Deep-sea scavengers are easily overlooked in the world of marine wildlife. Some find their cold, slimy bodies grotesque, and the fact that they chow on the flesh of dead carcasses that fall to the ocean floor makes them even more unattractive. For example, hagfish are a species of nearly blind, boneless, slime-producing fish that could make any child scream. However, to perform their job in the ecosystem, their anatomy is unique and, in many ways, more capable than human bodies. Hagfish thrive in deep water where oxygen is scarce, and their bodies have evolved accordingly.
One of the specialized systems in a hagfish body is the heart. Their hearts can continue beating for 36 hours without oxygen, setting a record in the category of anoxia-tolerant fish. A human heart exposed to the same conditions would be permanently damaged after only minutes. A research group at the University of Guelph has started to uncover the mystery behind how a hagfish heart can survive without oxygen.
Tissue damage due to anoxic conditions in humans results from the lack of cellular energy when oxygen is removed. With this knowledge, the group began testing alternative energy sources, glucose and glycerol, for the hagfish heart when oxygen was no longer available. “If you treated a mammalian heart in a similar manner, it would quickly stop beating and become permanently damaged,” said Dr. Gillis on the research team, “But the hagfish heart continues to generate enough electrical potential to keep working. They’re kind of like zombie hearts; they literally will just keep beating.” From their research experiment, the group believes that glycerol stimulates the most cardiac activity in the absence of oxygen; however, they are still unsure how this stimulation occurs.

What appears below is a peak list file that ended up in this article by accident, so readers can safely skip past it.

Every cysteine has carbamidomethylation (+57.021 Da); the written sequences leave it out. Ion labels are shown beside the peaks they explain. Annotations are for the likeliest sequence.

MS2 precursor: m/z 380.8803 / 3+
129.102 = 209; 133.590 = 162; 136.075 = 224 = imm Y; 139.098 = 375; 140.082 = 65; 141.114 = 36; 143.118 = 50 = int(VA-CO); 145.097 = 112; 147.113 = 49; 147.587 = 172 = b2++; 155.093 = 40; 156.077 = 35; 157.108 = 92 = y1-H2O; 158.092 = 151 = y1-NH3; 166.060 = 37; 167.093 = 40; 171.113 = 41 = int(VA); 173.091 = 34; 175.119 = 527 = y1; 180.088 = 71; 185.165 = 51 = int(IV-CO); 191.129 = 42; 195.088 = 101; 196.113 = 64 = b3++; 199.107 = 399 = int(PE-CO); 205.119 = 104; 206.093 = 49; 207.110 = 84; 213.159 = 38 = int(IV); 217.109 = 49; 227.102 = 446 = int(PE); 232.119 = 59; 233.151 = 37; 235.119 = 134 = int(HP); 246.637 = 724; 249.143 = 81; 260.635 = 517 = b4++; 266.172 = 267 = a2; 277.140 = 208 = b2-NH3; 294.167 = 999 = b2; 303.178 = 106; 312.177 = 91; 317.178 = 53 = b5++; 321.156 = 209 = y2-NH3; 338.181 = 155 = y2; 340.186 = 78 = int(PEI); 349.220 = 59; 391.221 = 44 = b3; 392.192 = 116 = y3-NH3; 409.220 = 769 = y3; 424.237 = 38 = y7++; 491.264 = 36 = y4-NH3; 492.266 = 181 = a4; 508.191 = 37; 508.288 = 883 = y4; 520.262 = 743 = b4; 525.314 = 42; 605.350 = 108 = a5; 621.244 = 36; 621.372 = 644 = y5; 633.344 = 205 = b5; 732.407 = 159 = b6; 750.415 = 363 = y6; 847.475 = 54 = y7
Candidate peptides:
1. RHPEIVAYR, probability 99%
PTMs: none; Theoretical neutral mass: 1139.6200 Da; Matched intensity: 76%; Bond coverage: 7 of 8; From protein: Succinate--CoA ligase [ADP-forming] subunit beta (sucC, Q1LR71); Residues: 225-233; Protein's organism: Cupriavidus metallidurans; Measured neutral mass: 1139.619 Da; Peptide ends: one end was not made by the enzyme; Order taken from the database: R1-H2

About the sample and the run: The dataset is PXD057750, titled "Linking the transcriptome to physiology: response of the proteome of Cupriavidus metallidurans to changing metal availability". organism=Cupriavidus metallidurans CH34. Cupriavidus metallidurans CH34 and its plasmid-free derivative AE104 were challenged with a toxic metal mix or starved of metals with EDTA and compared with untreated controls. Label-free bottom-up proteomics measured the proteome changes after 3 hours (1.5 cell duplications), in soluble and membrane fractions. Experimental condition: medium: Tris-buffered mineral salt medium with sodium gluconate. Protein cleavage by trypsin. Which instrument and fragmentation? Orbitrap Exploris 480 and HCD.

There are still many unknown variables surrounding the hagfish’s distinct anatomy. However, understanding the ability of a hagfish heart to survive anoxic conditions creates potential for human medical science to expand as well. This information may become relevant in repairing or protecting the human heart when oxygen delivery is interrupted, for example during a heart attack or heart transplant.
Hagfish are not the only deep-sea fish with a unique characteristic. To learn about other deep-sea experts, feel free to read this article.
Are there any other marine organism anomalies or abilities that you can think of that we also connect to the medical field?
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